Eating

Did you pick up the dreaded “Covid 15”? That is 15 excess pounds–or more?

Start being the kind of person who naturally and normally eats a little less for each meal. Energy-boosting snacks become almonds, peanuts, apple slices, and the like. I buy little packets of green olives from Thrive Market and keep some around for a snack. Save sweets, salty processed snacks, and colas for “cheat day” if at all. Drop sodas, both sweetened and “diet”, from your shopping list and clean out the refrigerator.

Follow Michael Pollan’s advice from Food Rules: An Eater’s Guide:

  • Eat food;
  • Not too much;
  • Mostly plants.

Exercise

If you haven’t already, start moving. Be the sort of person who walks more or takes up jogging or running. Of course, exercise within the bounds set by your physician. But most of us can walk briskly. Make 30-60 minutes a day part of the daily routine. If your body is up to it, throw in a few sprints a few times per week for a High Intensity Interval Training (HIIT) workout. That helped me lose a few pounds.

Buy some dumbbells and check out some YouTube instructors. I use 10 pound weights for a couple of shoulder exercises and curls and extensions for the biceps/triceps. I’m using 20 pound for standing rows and squats. Throw in some bench pushups and 30 minutes of Yoga stretches and ab work. 45-minutes to an hour three times a week in your bedroom (assuming the gym is still on limited availability) will work wonders.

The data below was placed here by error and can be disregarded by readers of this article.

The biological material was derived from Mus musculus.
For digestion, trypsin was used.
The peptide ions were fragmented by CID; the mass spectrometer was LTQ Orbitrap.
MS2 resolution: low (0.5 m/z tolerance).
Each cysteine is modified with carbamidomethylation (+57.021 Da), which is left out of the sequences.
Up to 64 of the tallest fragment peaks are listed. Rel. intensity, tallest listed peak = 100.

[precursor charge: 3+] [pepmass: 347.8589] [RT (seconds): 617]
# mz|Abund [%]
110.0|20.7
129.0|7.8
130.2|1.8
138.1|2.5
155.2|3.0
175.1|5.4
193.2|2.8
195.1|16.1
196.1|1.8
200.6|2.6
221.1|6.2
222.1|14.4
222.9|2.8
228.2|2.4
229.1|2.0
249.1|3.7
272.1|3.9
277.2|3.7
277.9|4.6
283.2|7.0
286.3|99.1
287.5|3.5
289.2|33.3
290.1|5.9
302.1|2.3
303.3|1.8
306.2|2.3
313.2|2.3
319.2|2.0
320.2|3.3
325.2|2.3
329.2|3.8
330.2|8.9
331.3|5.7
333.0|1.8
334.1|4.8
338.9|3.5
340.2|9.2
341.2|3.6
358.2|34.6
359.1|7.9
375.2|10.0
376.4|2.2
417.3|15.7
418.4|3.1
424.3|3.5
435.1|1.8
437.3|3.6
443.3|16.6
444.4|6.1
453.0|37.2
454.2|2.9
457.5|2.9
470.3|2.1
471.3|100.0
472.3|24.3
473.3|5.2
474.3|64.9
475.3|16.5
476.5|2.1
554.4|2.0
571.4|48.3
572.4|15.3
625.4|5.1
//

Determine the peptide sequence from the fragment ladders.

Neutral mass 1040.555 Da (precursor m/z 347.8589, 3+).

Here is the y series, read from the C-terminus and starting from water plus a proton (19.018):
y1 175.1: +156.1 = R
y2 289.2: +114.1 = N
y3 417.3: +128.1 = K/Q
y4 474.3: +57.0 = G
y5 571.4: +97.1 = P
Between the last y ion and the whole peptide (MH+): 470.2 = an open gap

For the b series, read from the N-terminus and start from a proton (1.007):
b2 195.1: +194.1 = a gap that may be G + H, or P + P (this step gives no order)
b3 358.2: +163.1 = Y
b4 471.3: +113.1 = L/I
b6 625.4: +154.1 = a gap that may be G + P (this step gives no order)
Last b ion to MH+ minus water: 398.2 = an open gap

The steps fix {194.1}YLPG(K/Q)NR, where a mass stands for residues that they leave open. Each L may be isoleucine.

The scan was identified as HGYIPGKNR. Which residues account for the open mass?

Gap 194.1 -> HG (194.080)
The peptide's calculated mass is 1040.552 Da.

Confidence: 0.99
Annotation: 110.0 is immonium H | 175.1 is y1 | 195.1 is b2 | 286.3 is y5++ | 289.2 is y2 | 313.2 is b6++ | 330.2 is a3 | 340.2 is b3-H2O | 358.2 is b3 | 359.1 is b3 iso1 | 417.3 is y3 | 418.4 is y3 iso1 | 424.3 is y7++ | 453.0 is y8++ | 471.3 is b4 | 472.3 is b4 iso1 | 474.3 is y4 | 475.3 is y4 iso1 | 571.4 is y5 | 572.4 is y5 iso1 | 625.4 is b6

Mental

Pick up a good book and read it. Be the type of person who expands and strengthens their mind. Take notes so that you think about it.

Spiritual

Feed your spirit with appropriate reading. I usually suggest January as a time to read the Proverbs from the Hebrew Bible. (Old Testament to most Christians) There are 31 chapters. Do a chapter a day for a month. Or perhaps the Christian book of James (another Wisdom writer). This year, I am reading an ancient Wisdom teacher from a different tradition. It’s good to see how alike we all are in our pursuit of spiritual growth and peace. I mean all cultures and all epochs. From 5,000 years ago to current Wisdom literature, there is a steady current.

Stop, pause your busyness. Meditate and pray at least once per day. Maybe twice–morning and evening. Do this and after several months people will probably comment about how calm you have become. Trust me. That has been true for me.

Blessings to you all for 2021.